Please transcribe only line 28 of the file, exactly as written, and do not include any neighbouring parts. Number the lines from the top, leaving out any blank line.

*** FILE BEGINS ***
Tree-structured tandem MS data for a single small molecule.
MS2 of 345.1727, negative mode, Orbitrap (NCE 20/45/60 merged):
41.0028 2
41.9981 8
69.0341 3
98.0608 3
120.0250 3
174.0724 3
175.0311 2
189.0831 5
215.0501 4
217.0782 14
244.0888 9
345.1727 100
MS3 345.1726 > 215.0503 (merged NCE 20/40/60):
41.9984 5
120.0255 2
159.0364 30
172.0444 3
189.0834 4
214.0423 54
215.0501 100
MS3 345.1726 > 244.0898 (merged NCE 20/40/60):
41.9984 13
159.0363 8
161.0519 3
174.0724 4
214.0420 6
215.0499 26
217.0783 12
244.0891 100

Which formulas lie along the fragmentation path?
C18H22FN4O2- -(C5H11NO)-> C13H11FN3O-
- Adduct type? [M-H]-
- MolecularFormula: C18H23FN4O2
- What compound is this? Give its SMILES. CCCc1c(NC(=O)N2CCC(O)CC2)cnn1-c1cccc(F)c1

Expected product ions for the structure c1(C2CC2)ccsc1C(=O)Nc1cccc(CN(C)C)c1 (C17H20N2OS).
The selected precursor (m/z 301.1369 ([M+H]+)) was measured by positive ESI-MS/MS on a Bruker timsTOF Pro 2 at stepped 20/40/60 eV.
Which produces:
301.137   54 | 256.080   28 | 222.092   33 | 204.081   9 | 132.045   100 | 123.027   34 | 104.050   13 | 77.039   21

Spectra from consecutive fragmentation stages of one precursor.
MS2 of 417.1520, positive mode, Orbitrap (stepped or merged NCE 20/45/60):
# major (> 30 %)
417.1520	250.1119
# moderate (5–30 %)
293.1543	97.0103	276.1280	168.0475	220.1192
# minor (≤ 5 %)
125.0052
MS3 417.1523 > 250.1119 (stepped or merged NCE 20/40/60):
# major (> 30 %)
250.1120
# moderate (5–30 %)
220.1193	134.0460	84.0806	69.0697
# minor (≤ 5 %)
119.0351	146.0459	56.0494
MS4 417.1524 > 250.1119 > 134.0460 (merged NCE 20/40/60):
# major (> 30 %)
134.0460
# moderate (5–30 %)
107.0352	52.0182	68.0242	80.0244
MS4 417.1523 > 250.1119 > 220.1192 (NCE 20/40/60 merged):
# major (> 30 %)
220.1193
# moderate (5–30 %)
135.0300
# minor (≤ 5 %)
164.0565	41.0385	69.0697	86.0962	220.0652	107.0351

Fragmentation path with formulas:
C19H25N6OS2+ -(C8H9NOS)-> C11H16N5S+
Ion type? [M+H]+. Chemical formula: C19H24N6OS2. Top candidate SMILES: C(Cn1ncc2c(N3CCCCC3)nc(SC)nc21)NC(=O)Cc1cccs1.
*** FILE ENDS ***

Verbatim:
214.0420 6